But the film exists in reality even when the characters don’t. Misha meets Victor, a sixteen-year-old emigre from Russia who immediately takes to the boy. At first Victor seems to be a welcomed friend for a boy whose mother is disengaged and whose stepfather is completely out of step with Misha. Victor takes the boy shopping, to the park and surrounds him with other youths. Unfortunately, Victor also shoplifts, offers lousy advice and engages in a highly disturbingly activity. Psykou presents Victor so matter-of-factly it shocks us when we get the full measure of the character.

Finally, there’s Misha. Wonderful portrayed by Khomut. We feel trapped with the boy thrown into a life he can’t bear, unable to find any external means—language, environment, friendship—to express himself so he turns inward. His actions late in the film, after Mr. Nikos suffers a setback, unnerves as we wonder if fantasy will save or corrupt the boy.

The film will challenge American audiences needing things tied up in a bow and directly spelled out. It’s a delicate balance that Psykou achieves: characters that intrigue us but we can’t say we like them, somber and raw scenes colliding with fantasy, an enticing mixture of Russia and Greek cultures. Her film is a sonic wonder, with animal sounds creeping onto the soundtrack in unexpected, subtle ways. Ands it often seems to be lit naturally, shot simply, harkening back to the Dogme 95 movement. Its deliberate pacing keeps us on edge, waiting for a shoe to drop, seemingly influenced by director Michael Haneke. Its denouement, a fusion of fairytale triumph and Olympic fanfare, is all her own.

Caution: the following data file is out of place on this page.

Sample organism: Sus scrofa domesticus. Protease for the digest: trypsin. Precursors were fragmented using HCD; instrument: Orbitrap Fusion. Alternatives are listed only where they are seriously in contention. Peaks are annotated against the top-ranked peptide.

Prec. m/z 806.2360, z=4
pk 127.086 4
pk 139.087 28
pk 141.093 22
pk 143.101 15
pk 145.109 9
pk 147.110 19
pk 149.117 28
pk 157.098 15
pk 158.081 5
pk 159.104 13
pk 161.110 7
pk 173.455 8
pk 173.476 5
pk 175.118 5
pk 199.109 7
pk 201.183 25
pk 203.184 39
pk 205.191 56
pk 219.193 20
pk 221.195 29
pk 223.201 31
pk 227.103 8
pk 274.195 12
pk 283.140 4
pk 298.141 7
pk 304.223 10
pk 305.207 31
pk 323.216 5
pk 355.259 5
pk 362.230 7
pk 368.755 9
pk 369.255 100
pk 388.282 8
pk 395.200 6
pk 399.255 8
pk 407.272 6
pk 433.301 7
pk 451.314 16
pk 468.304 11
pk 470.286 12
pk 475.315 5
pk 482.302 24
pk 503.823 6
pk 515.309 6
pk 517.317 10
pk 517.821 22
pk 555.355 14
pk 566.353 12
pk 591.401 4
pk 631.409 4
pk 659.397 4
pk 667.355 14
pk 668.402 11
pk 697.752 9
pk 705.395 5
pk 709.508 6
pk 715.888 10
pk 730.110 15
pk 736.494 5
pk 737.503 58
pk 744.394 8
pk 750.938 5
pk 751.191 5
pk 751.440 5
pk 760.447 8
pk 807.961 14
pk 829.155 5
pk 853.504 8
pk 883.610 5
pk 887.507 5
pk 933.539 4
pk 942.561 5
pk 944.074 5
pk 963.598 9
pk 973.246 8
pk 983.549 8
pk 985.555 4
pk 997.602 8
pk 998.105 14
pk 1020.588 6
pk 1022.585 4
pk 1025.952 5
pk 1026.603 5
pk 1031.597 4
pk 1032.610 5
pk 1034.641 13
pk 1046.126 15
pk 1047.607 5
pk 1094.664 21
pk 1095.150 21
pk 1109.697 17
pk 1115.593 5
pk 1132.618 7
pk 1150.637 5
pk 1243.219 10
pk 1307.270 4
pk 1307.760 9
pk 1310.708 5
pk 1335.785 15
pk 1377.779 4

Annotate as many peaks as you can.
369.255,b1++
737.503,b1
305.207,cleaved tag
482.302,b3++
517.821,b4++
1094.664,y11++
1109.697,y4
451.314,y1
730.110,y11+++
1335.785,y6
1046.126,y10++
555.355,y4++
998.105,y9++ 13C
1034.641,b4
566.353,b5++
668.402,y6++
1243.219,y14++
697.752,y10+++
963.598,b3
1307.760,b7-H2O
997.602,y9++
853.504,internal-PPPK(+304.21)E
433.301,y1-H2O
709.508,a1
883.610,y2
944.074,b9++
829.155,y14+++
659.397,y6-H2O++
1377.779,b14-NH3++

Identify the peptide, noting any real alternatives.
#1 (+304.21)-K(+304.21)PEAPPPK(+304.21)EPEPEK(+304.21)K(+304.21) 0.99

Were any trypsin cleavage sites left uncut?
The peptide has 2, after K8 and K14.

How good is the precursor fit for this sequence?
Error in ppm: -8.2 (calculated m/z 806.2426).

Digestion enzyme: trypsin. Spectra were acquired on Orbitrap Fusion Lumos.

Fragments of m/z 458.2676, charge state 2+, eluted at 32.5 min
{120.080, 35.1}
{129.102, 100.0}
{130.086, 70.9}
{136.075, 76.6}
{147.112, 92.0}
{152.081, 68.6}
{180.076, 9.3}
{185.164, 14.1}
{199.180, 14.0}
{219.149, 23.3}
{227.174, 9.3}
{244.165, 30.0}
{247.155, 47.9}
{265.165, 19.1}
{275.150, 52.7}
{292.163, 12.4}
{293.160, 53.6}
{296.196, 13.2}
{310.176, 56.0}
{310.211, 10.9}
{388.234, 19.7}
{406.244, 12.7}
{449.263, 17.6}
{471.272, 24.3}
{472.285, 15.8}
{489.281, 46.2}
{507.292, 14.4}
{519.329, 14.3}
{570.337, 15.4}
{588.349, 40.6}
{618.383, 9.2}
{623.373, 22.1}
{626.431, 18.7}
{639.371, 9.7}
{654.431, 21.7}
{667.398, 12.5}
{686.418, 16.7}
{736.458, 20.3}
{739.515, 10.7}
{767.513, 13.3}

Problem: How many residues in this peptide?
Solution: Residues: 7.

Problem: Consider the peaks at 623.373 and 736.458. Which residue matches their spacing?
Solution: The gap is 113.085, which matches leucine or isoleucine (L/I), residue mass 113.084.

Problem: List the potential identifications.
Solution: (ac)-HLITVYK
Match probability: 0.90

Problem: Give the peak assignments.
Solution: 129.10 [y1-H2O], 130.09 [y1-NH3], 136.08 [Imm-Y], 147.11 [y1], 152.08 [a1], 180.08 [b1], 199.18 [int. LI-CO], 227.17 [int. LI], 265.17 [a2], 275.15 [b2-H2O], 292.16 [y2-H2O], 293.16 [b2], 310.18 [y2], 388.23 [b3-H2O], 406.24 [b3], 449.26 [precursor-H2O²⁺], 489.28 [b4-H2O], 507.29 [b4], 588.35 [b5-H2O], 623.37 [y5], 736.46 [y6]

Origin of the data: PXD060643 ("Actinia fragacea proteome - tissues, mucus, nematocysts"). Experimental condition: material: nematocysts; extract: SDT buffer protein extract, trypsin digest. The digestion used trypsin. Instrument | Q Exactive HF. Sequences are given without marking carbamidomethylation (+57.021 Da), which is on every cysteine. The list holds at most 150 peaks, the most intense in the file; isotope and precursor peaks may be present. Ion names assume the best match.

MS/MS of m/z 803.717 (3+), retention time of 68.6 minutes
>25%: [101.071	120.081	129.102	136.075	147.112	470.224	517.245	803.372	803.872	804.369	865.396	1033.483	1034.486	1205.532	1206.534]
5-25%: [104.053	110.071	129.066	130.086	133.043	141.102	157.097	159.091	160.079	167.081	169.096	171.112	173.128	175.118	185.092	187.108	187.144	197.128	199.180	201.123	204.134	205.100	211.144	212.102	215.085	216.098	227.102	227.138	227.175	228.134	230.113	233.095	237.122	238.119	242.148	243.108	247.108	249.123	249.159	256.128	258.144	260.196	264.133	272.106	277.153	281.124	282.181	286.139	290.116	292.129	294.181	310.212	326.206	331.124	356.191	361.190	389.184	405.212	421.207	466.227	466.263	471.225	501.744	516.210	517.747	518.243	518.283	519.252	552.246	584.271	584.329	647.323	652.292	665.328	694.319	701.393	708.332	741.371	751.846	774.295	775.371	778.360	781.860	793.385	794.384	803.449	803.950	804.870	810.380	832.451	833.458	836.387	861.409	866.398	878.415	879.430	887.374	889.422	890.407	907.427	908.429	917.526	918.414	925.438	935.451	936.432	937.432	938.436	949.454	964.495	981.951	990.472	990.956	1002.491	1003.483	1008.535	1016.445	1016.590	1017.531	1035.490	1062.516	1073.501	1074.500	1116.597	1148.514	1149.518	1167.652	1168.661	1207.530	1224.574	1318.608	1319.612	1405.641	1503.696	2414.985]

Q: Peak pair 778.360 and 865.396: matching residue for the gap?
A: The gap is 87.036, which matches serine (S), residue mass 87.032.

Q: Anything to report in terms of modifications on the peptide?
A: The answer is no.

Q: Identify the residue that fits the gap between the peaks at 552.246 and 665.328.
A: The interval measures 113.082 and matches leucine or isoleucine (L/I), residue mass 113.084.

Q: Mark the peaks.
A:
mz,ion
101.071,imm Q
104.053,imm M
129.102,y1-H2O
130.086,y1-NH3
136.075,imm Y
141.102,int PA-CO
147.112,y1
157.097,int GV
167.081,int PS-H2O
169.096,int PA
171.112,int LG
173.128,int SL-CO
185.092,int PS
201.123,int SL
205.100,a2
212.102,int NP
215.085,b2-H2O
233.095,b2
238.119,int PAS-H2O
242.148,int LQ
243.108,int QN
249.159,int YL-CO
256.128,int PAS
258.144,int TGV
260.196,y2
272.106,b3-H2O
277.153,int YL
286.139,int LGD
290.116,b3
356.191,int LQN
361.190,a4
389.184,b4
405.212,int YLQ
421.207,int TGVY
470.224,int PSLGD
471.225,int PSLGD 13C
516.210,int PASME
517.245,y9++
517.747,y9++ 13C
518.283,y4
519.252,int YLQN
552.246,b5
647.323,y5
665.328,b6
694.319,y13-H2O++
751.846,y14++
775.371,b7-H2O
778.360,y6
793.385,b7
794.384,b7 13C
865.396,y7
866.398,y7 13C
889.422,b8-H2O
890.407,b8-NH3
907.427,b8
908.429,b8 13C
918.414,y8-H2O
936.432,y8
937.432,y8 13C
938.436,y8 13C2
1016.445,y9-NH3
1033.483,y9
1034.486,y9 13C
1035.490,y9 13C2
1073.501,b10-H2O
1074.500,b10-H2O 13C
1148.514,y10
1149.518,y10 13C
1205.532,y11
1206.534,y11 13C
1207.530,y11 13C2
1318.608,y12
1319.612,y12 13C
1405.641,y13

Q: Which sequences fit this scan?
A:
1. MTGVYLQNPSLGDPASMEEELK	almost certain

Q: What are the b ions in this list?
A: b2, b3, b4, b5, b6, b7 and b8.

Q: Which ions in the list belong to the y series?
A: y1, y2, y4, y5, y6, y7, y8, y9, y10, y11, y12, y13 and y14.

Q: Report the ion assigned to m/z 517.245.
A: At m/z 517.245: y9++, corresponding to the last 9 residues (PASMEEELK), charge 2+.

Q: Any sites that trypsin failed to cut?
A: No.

The film debuts today at the Tribeca Film Festival.



| Marvin Brown’s Movie Review Archive

On a New Quest

I met Phife Dawg in the ancient fandom of my twenties as he helped lay down the Scenario in ’92; I met him in person at Sundance 2011, where the legendary rapper from legendary A Tribe Called Quest promoted a documentary film about the group.

toonMarvinBlogMalik Isaac Taylor, what his momma named him, seemed to enjoy the crowd and was hopeful the documentary, Beats, Rhymes & Life: The Travels of A Tribe Called Quest, would lend clarity to his plight and legacy. I enjoyed the doc (see my review here) but the ensuing years didn’t really bring the Tribe back together.


Malik Isaac Taylor, aka Phife Dawg